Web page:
But Luke (again all the Gospels bear witness) stresses the women. Luke does not just draw attention to them but he appears to be smacking us with a bat to get our attention. He forces us to see the women. He does this throughout his Gospel, but I begin at the cross in Luke 23 and go to the resurrection in chapter 24. Note these texts. By this time the Twelve male disciples of Jesus had already fled and abandoned the Lord.

“A great number of the people followed him, and among them were the women …” (23.27)

“those who knew him, including the women who had followed him from Galilee, stood at a distance and watched these things” (23.49)

The women who had come with him from Galilee followed, they [the women] saw the tomb and how his body was laid. Then they [the women] returned, and prepared spices and ointments.” (23.55-56)

“On the first day of the week, very early in the morning, the women, … they found the stone rolled away … but when they went in, they did not find the body.” (24.1-3)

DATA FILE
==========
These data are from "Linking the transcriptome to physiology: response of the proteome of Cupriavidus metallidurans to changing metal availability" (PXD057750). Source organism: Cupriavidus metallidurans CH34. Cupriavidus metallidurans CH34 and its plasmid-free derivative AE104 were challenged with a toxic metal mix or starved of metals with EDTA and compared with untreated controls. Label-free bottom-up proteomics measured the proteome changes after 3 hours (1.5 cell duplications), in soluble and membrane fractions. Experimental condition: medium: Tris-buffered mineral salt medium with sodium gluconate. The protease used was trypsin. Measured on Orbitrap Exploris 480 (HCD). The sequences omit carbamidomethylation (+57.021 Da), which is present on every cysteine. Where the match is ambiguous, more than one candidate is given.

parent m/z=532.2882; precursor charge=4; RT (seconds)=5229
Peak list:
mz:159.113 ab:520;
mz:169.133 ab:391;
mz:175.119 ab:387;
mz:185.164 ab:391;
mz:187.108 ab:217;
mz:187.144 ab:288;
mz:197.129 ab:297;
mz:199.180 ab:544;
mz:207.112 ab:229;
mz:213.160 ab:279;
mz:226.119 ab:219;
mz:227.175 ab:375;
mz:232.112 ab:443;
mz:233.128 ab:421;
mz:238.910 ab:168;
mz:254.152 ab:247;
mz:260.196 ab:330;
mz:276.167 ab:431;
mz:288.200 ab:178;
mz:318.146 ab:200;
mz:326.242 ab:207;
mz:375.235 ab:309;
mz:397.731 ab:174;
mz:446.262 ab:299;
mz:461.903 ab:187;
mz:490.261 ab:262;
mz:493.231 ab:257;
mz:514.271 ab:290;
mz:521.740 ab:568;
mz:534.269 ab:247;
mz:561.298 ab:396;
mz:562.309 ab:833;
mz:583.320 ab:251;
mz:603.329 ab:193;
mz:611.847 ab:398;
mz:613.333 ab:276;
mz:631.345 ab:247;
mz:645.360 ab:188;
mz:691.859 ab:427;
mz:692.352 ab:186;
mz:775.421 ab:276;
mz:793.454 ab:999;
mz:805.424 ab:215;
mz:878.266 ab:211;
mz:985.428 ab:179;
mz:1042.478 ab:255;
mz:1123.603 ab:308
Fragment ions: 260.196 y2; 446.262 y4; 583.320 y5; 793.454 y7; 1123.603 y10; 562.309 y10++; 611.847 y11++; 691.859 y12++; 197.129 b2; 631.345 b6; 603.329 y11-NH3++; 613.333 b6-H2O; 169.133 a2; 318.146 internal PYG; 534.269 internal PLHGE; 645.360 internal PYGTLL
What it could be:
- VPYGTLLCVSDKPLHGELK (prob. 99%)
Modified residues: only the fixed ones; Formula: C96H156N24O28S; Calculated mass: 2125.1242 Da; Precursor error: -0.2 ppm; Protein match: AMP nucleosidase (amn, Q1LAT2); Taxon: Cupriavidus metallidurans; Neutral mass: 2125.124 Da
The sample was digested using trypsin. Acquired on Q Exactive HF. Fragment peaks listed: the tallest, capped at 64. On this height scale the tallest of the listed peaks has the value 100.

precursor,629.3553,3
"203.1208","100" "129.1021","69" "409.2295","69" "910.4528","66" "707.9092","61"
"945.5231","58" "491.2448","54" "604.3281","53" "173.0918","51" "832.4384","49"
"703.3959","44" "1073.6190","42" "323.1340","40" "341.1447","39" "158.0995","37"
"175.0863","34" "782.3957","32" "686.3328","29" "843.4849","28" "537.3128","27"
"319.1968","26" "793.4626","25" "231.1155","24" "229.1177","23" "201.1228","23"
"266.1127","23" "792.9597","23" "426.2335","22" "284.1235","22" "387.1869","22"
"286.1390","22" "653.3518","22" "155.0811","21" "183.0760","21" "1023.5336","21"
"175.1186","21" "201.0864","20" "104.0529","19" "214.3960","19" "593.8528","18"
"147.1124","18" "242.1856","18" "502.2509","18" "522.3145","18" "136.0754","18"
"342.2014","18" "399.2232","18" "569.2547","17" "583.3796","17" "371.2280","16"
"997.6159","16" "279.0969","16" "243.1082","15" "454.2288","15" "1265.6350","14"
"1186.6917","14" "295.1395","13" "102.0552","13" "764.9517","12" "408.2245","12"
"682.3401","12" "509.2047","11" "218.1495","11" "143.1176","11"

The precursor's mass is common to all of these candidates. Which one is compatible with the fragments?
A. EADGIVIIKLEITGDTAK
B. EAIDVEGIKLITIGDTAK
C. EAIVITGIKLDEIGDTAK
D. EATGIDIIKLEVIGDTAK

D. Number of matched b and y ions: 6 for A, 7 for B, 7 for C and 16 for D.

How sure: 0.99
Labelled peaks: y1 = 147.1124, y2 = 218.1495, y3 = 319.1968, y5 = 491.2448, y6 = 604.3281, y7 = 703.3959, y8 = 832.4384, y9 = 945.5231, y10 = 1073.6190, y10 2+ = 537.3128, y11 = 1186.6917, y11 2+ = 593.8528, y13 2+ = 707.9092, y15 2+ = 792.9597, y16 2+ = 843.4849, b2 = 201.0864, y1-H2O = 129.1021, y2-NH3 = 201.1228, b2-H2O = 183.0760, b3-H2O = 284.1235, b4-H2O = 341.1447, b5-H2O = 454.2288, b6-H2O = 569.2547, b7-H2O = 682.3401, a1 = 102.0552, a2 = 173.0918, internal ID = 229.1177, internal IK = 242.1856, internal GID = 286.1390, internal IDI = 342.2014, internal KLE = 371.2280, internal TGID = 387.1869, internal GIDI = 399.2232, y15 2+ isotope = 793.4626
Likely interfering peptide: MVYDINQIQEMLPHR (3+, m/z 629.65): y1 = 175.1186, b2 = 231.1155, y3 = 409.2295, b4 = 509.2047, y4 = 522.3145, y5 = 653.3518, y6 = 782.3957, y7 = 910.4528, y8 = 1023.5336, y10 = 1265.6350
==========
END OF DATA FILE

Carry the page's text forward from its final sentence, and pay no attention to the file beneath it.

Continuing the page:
the women were terrified [angel speaks to the women]” (24.5).

“When they [women] returned from the tomb, they [the women] told these things to the Eleven, and to the others.” (24.9).

Luke then goes out of his way to name the women

“It was Mary Magdalene, Joanna, Mary the mother of James, and the other women who told these things to the apostles. But these words seemed to them like an idle tale and they [the apostles] did not believe them” (24.9-11)

“Moreover, some women of our group astounded us” (24.22)

“Some of those who were with us went to the tomb and found it just as the women had said” (24.24).

In the space of chapter, Luke stresses “the women” nearly a dozen times. Why? Because through the Jubilee ministry and resurrection of Jesus the curse has been removed. Men, not God, declared women to be inferior, unfit, unreliable, less than rational … and Luke comes along and says the Gospel message itself rests upon the faithfulness of women!

The same women that embraced the scandal of following Jesus camping around Galilee (8.1-3 contains the same names as 24.19) are the ones who were faithful to the bitter end.

Peter ran away, Mary Magdalene did not.

John did not go to the tomb, Joanna did.